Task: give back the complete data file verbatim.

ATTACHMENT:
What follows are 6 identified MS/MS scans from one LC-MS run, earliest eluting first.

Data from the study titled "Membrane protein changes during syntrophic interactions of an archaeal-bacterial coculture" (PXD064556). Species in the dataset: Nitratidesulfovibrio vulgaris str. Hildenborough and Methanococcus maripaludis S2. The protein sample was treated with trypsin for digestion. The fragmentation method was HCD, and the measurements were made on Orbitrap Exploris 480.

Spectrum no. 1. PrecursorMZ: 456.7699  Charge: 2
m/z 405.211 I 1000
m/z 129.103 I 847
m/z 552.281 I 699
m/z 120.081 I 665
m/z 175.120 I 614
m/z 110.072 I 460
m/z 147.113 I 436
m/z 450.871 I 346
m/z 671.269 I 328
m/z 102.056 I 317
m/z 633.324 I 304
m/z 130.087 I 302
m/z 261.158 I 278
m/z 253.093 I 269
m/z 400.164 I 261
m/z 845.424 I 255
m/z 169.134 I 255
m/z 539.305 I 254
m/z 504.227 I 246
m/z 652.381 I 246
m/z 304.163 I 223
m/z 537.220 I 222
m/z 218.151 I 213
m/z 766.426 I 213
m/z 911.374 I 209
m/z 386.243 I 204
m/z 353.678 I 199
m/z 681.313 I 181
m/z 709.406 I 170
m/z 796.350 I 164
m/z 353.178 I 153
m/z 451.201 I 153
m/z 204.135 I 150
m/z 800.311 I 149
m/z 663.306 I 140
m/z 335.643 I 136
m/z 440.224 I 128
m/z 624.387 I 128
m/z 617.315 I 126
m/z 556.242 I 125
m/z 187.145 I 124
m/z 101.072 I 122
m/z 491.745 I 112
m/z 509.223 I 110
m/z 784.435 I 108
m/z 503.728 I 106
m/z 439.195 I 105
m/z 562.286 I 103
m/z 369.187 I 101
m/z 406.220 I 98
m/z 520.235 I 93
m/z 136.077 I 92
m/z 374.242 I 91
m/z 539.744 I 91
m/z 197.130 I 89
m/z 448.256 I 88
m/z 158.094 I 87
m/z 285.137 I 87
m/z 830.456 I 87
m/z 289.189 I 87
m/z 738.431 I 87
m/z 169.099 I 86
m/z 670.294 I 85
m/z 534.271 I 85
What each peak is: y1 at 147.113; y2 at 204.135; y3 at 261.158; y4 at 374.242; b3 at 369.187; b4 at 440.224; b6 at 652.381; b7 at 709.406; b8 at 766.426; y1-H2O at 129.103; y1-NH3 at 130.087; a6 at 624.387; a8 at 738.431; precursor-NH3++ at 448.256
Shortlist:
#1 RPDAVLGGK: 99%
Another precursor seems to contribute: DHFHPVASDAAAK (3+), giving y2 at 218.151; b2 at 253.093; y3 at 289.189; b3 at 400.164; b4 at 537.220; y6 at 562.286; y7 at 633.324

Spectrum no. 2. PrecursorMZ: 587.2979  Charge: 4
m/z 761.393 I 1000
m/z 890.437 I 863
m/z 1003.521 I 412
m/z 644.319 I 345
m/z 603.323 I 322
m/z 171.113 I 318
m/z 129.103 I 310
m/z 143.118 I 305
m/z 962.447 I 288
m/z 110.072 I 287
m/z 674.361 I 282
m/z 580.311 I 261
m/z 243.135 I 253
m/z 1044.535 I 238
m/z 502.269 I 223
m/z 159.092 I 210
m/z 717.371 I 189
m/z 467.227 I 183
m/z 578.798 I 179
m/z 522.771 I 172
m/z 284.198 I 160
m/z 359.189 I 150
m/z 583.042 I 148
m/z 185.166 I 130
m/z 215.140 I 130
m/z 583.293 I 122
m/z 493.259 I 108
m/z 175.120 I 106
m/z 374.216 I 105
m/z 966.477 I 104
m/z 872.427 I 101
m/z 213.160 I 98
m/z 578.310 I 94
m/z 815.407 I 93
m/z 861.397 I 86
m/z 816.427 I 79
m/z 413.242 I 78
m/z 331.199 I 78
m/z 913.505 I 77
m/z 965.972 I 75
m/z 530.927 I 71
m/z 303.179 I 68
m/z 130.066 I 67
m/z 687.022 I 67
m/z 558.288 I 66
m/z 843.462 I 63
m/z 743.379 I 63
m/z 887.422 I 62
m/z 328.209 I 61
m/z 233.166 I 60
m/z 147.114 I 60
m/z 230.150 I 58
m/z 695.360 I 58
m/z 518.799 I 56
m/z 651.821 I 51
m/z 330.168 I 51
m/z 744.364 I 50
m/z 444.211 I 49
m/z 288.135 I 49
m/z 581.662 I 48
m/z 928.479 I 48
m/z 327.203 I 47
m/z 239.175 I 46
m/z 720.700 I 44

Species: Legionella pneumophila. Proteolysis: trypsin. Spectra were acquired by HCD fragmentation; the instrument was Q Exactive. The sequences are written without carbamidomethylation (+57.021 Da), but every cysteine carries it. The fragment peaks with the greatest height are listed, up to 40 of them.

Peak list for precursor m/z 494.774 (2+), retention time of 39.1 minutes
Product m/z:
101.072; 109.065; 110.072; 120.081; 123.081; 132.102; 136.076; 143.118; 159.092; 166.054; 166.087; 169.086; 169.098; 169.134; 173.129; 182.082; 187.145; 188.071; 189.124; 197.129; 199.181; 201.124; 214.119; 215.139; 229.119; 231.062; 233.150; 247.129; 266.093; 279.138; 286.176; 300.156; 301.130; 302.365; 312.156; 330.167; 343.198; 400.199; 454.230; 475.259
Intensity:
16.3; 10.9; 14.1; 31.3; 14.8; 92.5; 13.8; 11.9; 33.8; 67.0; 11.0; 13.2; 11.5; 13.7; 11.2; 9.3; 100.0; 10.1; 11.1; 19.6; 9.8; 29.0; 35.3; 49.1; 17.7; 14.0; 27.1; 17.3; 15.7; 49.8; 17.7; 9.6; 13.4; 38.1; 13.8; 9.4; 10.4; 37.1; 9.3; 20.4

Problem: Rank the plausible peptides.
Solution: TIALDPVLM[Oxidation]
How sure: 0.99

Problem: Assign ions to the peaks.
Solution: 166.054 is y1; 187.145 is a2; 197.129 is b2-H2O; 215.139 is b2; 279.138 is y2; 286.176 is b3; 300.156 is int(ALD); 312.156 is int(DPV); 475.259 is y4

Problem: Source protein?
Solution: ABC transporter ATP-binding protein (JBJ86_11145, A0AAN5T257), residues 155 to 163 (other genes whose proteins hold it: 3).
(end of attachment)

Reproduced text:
What follows are 6 identified MS/MS scans from one LC-MS run, earliest eluting first.

Data from the study titled "Membrane protein changes during syntrophic interactions of an archaeal-bacterial coculture" (PXD064556). Species in the dataset: Nitratidesulfovibrio vulgaris str. Hildenborough and Methanococcus maripaludis S2. The protein sample was treated with trypsin for digestion. The fragmentation method was HCD, and the measurements were made on Orbitrap Exploris 480.

Spectrum no. 1. PrecursorMZ: 456.7699  Charge: 2
m/z 405.211 I 1000
m/z 129.103 I 847
m/z 552.281 I 699
m/z 120.081 I 665
m/z 175.120 I 614
m/z 110.072 I 460
m/z 147.113 I 436
m/z 450.871 I 346
m/z 671.269 I 328
m/z 102.056 I 317
m/z 633.324 I 304
m/z 130.087 I 302
m/z 261.158 I 278
m/z 253.093 I 269
m/z 400.164 I 261
m/z 845.424 I 255
m/z 169.134 I 255
m/z 539.305 I 254
m/z 504.227 I 246
m/z 652.381 I 246
m/z 304.163 I 223
m/z 537.220 I 222
m/z 218.151 I 213
m/z 766.426 I 213
m/z 911.374 I 209
m/z 386.243 I 204
m/z 353.678 I 199
m/z 681.313 I 181
m/z 709.406 I 170
m/z 796.350 I 164
m/z 353.178 I 153
m/z 451.201 I 153
m/z 204.135 I 150
m/z 800.311 I 149
m/z 663.306 I 140
m/z 335.643 I 136
m/z 440.224 I 128
m/z 624.387 I 128
m/z 617.315 I 126
m/z 556.242 I 125
m/z 187.145 I 124
m/z 101.072 I 122
m/z 491.745 I 112
m/z 509.223 I 110
m/z 784.435 I 108
m/z 503.728 I 106
m/z 439.195 I 105
m/z 562.286 I 103
m/z 369.187 I 101
m/z 406.220 I 98
m/z 520.235 I 93
m/z 136.077 I 92
m/z 374.242 I 91
m/z 539.744 I 91
m/z 197.130 I 89
m/z 448.256 I 88
m/z 158.094 I 87
m/z 285.137 I 87
m/z 830.456 I 87
m/z 289.189 I 87
m/z 738.431 I 87
m/z 169.099 I 86
m/z 670.294 I 85
m/z 534.271 I 85
What each peak is: y1 at 147.113; y2 at 204.135; y3 at 261.158; y4 at 374.242; b3 at 369.187; b4 at 440.224; b6 at 652.381; b7 at 709.406; b8 at 766.426; y1-H2O at 129.103; y1-NH3 at 130.087; a6 at 624.387; a8 at 738.431; precursor-NH3++ at 448.256
Shortlist:
#1 RPDAVLGGK: 99%
Another precursor seems to contribute: DHFHPVASDAAAK (3+), giving y2 at 218.151; b2 at 253.093; y3 at 289.189; b3 at 400.164; b4 at 537.220; y6 at 562.286; y7 at 633.324

Spectrum no. 2. PrecursorMZ: 587.2979  Charge: 4
m/z 761.393 I 1000
m/z 890.437 I 863
m/z 1003.521 I 412
m/z 644.319 I 345
m/z 603.323 I 322
m/z 171.113 I 318
m/z 129.103 I 310
m/z 143.118 I 305
m/z 962.447 I 288
m/z 110.072 I 287
m/z 674.361 I 282
m/z 580.311 I 261
m/z 243.135 I 253
m/z 1044.535 I 238
m/z 502.269 I 223
m/z 159.092 I 210
m/z 717.371 I 189
m/z 467.227 I 183
m/z 578.798 I 179
m/z 522.771 I 172
m/z 284.198 I 160
m/z 359.189 I 150
m/z 583.042 I 148
m/z 185.166 I 130
m/z 215.140 I 130
m/z 583.293 I 122
m/z 493.259 I 108
m/z 175.120 I 106
m/z 374.216 I 105
m/z 966.477 I 104
m/z 872.427 I 101
m/z 213.160 I 98
m/z 578.310 I 94
m/z 815.407 I 93
m/z 861.397 I 86
m/z 816.427 I 79
m/z 413.242 I 78
m/z 331.199 I 78
m/z 913.505 I 77
m/z 965.972 I 75
m/z 530.927 I 71
m/z 303.179 I 68
m/z 130.066 I 67
m/z 687.022 I 67
m/z 558.288 I 66
m/z 843.462 I 63
m/z 743.379 I 63
m/z 887.422 I 62
m/z 328.209 I 61
m/z 233.166 I 60
m/z 147.114 I 60
m/z 230.150 I 58
m/z 695.360 I 58
m/z 518.799 I 56
m/z 651.821 I 51
m/z 330.168 I 51
m/z 744.364 I 50
m/z 444.211 I 49
m/z 288.135 I 49
m/z 581.662 I 48
m/z 928.479 I 48
m/z 327.203 I 47
m/z 239.175 I 46
m/z 720.700 I 44

Species: Legionella pneumophila. Proteolysis: trypsin. Spectra were acquired by HCD fragmentation; the instrument was Q Exactive. The sequences are written without carbamidomethylation (+57.021 Da), but every cysteine carries it. The fragment peaks with the greatest height are listed, up to 40 of them.

Peak list for precursor m/z 494.774 (2+), retention time of 39.1 minutes
Product m/z:
101.072; 109.065; 110.072; 120.081; 123.081; 132.102; 136.076; 143.118; 159.092; 166.054; 166.087; 169.086; 169.098; 169.134; 173.129; 182.082; 187.145; 188.071; 189.124; 197.129; 199.181; 201.124; 214.119; 215.139; 229.119; 231.062; 233.150; 247.129; 266.093; 279.138; 286.176; 300.156; 301.130; 302.365; 312.156; 330.167; 343.198; 400.199; 454.230; 475.259
Intensity:
16.3; 10.9; 14.1; 31.3; 14.8; 92.5; 13.8; 11.9; 33.8; 67.0; 11.0; 13.2; 11.5; 13.7; 11.2; 9.3; 100.0; 10.1; 11.1; 19.6; 9.8; 29.0; 35.3; 49.1; 17.7; 14.0; 27.1; 17.3; 15.7; 49.8; 17.7; 9.6; 13.4; 38.1; 13.8; 9.4; 10.4; 37.1; 9.3; 20.4

Problem: Rank the plausible peptides.
Solution: TIALDPVLM[Oxidation]
How sure: 0.99

Problem: Assign ions to the peaks.
Solution: 166.054 is y1; 187.145 is a2; 197.129 is b2-H2O; 215.139 is b2; 279.138 is y2; 286.176 is b3; 300.156 is int(ALD); 312.156 is int(DPV); 475.259 is y4

Problem: Source protein?
Solution: ABC transporter ATP-binding protein (JBJ86_11145, A0AAN5T257), residues 155 to 163 (other genes whose proteins hold it: 3).